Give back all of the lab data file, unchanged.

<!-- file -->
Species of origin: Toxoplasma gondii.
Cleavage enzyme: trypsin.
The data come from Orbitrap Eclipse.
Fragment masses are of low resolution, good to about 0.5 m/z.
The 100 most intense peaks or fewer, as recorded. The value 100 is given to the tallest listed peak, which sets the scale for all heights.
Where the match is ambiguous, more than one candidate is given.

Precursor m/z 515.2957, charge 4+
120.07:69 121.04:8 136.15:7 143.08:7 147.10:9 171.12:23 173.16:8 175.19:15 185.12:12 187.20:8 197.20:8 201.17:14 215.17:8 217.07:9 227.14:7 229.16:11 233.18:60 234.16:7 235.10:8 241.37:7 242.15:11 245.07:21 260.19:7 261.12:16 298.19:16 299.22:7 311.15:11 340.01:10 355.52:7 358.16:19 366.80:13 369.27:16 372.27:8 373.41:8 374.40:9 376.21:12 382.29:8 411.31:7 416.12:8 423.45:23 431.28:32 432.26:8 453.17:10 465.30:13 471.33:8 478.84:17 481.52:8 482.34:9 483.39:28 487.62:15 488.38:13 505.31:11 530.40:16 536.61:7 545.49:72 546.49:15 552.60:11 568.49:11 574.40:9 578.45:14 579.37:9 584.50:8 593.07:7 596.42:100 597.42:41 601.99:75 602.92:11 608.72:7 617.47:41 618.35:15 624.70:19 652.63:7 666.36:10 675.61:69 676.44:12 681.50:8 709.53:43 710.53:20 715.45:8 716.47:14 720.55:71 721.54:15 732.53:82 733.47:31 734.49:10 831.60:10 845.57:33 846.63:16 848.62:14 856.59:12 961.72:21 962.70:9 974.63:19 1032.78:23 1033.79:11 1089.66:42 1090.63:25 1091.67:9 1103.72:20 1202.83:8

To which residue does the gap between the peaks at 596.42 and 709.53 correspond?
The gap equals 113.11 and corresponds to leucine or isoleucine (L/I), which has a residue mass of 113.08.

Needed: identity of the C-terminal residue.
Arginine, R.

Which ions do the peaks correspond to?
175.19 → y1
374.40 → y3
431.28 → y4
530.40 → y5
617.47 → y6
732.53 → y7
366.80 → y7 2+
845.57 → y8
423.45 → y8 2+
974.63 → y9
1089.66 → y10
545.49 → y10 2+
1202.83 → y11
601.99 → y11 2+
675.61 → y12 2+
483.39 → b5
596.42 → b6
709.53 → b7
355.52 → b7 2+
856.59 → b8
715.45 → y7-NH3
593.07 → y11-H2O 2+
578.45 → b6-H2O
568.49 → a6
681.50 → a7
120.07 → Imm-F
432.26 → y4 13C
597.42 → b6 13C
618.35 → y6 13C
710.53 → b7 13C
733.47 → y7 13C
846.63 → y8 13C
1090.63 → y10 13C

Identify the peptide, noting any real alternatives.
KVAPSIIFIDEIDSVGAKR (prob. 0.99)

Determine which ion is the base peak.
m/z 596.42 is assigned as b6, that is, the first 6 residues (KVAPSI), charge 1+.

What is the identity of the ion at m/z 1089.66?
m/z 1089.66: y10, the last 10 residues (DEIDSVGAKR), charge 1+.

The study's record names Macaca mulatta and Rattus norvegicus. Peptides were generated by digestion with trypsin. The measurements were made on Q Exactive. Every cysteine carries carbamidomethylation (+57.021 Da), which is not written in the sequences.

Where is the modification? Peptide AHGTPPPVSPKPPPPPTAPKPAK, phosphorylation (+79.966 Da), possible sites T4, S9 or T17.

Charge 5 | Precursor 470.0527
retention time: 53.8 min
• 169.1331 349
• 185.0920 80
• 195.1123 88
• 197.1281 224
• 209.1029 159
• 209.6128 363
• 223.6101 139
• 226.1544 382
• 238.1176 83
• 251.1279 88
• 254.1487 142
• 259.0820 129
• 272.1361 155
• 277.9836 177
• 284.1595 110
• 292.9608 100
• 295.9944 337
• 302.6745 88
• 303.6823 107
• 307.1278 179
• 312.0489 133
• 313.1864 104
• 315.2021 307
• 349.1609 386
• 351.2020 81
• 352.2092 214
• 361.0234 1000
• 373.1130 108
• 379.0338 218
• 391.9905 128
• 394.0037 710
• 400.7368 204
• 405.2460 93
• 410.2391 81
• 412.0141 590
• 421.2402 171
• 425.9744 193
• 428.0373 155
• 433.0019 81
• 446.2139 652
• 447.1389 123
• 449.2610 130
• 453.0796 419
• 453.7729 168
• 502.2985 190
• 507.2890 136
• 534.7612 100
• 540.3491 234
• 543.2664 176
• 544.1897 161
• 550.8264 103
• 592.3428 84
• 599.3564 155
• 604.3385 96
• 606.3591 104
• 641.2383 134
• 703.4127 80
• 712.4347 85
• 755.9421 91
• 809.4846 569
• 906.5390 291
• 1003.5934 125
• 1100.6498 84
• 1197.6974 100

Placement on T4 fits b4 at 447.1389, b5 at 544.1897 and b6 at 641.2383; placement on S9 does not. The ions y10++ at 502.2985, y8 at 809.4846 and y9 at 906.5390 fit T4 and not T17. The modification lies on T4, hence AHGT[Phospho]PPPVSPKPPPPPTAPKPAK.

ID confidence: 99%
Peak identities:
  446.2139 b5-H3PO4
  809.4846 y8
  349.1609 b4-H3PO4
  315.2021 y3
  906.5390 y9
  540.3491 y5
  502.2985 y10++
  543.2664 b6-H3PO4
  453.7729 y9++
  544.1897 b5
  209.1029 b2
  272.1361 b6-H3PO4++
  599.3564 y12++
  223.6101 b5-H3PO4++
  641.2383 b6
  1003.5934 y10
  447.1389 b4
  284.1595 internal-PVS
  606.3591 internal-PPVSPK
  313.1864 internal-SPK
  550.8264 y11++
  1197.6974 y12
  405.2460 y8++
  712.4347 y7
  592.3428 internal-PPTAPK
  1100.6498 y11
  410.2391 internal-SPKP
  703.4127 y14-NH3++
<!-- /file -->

Species of origin: Toxoplasma gondii.
Cleavage enzyme: trypsin.
The data come from Orbitrap Eclipse.
Fragment masses are of low resolution, good to about 0.5 m/z.
The 100 most intense peaks or fewer, as recorded. The value 100 is given to the tallest listed peak, which sets the scale for all heights.
Where the match is ambiguous, more than one candidate is given.

Precursor m/z 515.2957, charge 4+
120.07:69 121.04:8 136.15:7 143.08:7 147.10:9 171.12:23 173.16:8 175.19:15 185.12:12 187.20:8 197.20:8 201.17:14 215.17:8 217.07:9 227.14:7 229.16:11 233.18:60 234.16:7 235.10:8 241.37:7 242.15:11 245.07:21 260.19:7 261.12:16 298.19:16 299.22:7 311.15:11 340.01:10 355.52:7 358.16:19 366.80:13 369.27:16 372.27:8 373.41:8 374.40:9 376.21:12 382.29:8 411.31:7 416.12:8 423.45:23 431.28:32 432.26:8 453.17:10 465.30:13 471.33:8 478.84:17 481.52:8 482.34:9 483.39:28 487.62:15 488.38:13 505.31:11 530.40:16 536.61:7 545.49:72 546.49:15 552.60:11 568.49:11 574.40:9 578.45:14 579.37:9 584.50:8 593.07:7 596.42:100 597.42:41 601.99:75 602.92:11 608.72:7 617.47:41 618.35:15 624.70:19 652.63:7 666.36:10 675.61:69 676.44:12 681.50:8 709.53:43 710.53:20 715.45:8 716.47:14 720.55:71 721.54:15 732.53:82 733.47:31 734.49:10 831.60:10 845.57:33 846.63:16 848.62:14 856.59:12 961.72:21 962.70:9 974.63:19 1032.78:23 1033.79:11 1089.66:42 1090.63:25 1091.67:9 1103.72:20 1202.83:8

To which residue does the gap between the peaks at 596.42 and 709.53 correspond?
The gap equals 113.11 and corresponds to leucine or isoleucine (L/I), which has a residue mass of 113.08.

Needed: identity of the C-terminal residue.
Arginine, R.

Which ions do the peaks correspond to?
175.19 → y1
374.40 → y3
431.28 → y4
530.40 → y5
617.47 → y6
732.53 → y7
366.80 → y7 2+
845.57 → y8
423.45 → y8 2+
974.63 → y9
1089.66 → y10
545.49 → y10 2+
1202.83 → y11
601.99 → y11 2+
675.61 → y12 2+
483.39 → b5
596.42 → b6
709.53 → b7
355.52 → b7 2+
856.59 → b8
715.45 → y7-NH3
593.07 → y11-H2O 2+
578.45 → b6-H2O
568.49 → a6
681.50 → a7
120.07 → Imm-F
432.26 → y4 13C
597.42 → b6 13C
618.35 → y6 13C
710.53 → b7 13C
733.47 → y7 13C
846.63 → y8 13C
1090.63 → y10 13C

Identify the peptide, noting any real alternatives.
KVAPSIIFIDEIDSVGAKR (prob. 0.99)

Determine which ion is the base peak.
m/z 596.42 is assigned as b6, that is, the first 6 residues (KVAPSI), charge 1+.

What is the identity of the ion at m/z 1089.66?
m/z 1089.66: y10, the last 10 residues (DEIDSVGAKR), charge 1+.

The study's record names Macaca mulatta and Rattus norvegicus. Peptides were generated by digestion with trypsin. The measurements were made on Q Exactive. Every cysteine carries carbamidomethylation (+57.021 Da), which is not written in the sequences.

Where is the modification? Peptide AHGTPPPVSPKPPPPPTAPKPAK, phosphorylation (+79.966 Da), possible sites T4, S9 or T17.

Charge 5 | Precursor 470.0527
retention time: 53.8 min
• 169.1331 349
• 185.0920 80
• 195.1123 88
• 197.1281 224
• 209.1029 159
• 209.6128 363
• 223.6101 139
• 226.1544 382
• 238.1176 83
• 251.1279 88
• 254.1487 142
• 259.0820 129
• 272.1361 155
• 277.9836 177
• 284.1595 110
• 292.9608 100
• 295.9944 337
• 302.6745 88
• 303.6823 107
• 307.1278 179
• 312.0489 133
• 313.1864 104
• 315.2021 307
• 349.1609 386
• 351.2020 81
• 352.2092 214
• 361.0234 1000
• 373.1130 108
• 379.0338 218
• 391.9905 128
• 394.0037 710
• 400.7368 204
• 405.2460 93
• 410.2391 81
• 412.0141 590
• 421.2402 171
• 425.9744 193
• 428.0373 155
• 433.0019 81
• 446.2139 652
• 447.1389 123
• 449.2610 130
• 453.0796 419
• 453.7729 168
• 502.2985 190
• 507.2890 136
• 534.7612 100
• 540.3491 234
• 543.2664 176
• 544.1897 161
• 550.8264 103
• 592.3428 84
• 599.3564 155
• 604.3385 96
• 606.3591 104
• 641.2383 134
• 703.4127 80
• 712.4347 85
• 755.9421 91
• 809.4846 569
• 906.5390 291
• 1003.5934 125
• 1100.6498 84
• 1197.6974 100

Placement on T4 fits b4 at 447.1389, b5 at 544.1897 and b6 at 641.2383; placement on S9 does not. The ions y10++ at 502.2985, y8 at 809.4846 and y9 at 906.5390 fit T4 and not T17. The modification lies on T4, hence AHGT[Phospho]PPPVSPKPPPPPTAPKPAK.

ID confidence: 99%
Peak identities:
  446.2139 b5-H3PO4
  809.4846 y8
  349.1609 b4-H3PO4
  315.2021 y3
  906.5390 y9
  540.3491 y5
  502.2985 y10++
  543.2664 b6-H3PO4
  453.7729 y9++
  544.1897 b5
  209.1029 b2
  272.1361 b6-H3PO4++
  599.3564 y12++
  223.6101 b5-H3PO4++
  641.2383 b6
  1003.5934 y10
  447.1389 b4
  284.1595 internal-PVS
  606.3591 internal-PPVSPK
  313.1864 internal-SPK
  550.8264 y11++
  1197.6974 y12
  405.2460 y8++
  712.4347 y7
  592.3428 internal-PPTAPK
  1100.6498 y11
  410.2391 internal-SPKP
  703.4127 y14-NH3++